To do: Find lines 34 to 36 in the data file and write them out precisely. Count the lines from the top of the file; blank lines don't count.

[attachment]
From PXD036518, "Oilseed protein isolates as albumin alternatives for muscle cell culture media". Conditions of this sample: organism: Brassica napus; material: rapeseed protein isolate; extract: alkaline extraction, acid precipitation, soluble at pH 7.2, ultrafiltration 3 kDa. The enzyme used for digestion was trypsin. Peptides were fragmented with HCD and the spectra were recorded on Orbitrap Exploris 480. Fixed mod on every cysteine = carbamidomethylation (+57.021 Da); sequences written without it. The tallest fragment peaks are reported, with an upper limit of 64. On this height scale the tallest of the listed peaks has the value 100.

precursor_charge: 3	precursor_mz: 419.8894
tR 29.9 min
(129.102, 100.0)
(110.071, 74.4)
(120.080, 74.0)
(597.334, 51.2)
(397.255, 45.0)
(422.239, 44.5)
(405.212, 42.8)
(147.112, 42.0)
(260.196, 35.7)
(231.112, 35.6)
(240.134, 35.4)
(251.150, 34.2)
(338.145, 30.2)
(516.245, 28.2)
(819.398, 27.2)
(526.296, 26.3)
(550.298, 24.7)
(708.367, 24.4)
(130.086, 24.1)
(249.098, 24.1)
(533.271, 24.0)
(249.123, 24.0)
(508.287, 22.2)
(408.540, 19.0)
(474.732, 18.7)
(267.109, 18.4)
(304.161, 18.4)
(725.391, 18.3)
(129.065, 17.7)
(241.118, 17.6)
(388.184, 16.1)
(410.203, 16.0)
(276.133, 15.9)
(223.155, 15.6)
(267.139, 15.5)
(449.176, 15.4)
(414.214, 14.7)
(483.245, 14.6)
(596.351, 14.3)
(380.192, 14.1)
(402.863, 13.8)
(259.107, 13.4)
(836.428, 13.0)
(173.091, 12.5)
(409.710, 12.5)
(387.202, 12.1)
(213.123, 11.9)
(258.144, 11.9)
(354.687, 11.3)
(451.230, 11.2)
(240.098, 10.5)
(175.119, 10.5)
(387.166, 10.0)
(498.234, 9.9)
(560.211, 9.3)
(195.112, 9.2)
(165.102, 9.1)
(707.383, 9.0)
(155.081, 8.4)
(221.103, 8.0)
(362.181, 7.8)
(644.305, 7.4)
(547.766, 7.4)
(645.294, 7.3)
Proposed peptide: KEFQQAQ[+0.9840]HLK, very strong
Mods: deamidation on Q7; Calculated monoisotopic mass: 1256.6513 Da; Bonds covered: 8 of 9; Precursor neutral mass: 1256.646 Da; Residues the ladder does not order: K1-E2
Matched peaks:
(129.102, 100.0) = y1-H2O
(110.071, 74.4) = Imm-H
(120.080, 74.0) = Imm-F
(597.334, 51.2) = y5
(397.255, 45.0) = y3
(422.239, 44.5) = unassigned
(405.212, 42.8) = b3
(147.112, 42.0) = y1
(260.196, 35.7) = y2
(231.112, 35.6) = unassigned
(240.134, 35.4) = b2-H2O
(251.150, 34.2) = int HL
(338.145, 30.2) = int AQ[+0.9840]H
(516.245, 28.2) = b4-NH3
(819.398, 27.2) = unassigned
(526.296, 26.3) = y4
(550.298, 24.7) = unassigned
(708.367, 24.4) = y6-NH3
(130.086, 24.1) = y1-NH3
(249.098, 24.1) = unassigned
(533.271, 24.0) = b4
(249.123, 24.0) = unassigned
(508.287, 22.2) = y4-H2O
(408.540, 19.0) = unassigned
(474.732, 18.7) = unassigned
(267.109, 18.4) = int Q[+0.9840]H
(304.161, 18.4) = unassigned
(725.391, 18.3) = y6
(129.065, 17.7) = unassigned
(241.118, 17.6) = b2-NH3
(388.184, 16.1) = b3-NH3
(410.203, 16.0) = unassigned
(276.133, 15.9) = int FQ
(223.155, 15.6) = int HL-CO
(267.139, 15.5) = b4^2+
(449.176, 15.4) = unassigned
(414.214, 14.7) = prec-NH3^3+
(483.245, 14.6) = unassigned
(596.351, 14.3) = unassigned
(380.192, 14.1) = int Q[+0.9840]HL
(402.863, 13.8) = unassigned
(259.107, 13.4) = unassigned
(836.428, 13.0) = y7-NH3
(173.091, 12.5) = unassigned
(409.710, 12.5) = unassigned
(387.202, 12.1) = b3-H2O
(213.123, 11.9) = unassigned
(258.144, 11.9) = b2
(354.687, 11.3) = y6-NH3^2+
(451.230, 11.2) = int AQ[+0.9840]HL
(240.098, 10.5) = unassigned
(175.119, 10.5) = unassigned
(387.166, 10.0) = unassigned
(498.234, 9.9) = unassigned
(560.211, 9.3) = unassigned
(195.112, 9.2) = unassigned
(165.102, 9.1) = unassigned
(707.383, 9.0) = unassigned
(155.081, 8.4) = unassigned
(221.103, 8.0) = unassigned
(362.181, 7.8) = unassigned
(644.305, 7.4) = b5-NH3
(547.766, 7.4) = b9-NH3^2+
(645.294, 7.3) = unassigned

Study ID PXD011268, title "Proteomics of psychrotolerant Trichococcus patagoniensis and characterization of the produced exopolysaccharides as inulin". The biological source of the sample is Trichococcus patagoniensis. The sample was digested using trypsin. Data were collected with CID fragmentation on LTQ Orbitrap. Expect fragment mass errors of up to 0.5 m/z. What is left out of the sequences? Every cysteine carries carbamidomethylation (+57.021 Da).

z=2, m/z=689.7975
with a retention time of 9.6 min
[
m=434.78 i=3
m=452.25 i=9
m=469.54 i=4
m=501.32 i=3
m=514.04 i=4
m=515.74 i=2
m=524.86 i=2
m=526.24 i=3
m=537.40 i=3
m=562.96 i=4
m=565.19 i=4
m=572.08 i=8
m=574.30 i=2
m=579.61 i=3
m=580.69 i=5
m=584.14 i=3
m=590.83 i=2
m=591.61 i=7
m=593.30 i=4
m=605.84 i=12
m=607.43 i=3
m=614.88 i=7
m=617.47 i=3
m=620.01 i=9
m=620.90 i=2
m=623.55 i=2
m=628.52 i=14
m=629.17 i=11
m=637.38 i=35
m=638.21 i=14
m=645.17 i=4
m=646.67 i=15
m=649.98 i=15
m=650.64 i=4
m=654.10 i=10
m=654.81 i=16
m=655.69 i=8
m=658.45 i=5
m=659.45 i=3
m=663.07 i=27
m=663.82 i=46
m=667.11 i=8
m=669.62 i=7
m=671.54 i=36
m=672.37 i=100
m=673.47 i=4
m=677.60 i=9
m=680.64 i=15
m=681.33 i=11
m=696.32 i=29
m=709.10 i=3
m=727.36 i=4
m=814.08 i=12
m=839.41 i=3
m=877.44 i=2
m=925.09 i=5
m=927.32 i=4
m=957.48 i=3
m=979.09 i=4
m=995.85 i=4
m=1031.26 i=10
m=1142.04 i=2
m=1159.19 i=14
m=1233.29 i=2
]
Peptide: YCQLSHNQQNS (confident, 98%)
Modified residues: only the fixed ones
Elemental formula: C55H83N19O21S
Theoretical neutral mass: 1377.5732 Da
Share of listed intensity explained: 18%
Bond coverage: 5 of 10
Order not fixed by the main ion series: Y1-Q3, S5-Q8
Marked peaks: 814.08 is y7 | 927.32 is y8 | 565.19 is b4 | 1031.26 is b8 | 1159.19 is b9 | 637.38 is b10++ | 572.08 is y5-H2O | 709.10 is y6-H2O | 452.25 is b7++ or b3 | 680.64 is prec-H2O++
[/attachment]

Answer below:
(388.184, 16.1)
(410.203, 16.0)
(276.133, 15.9)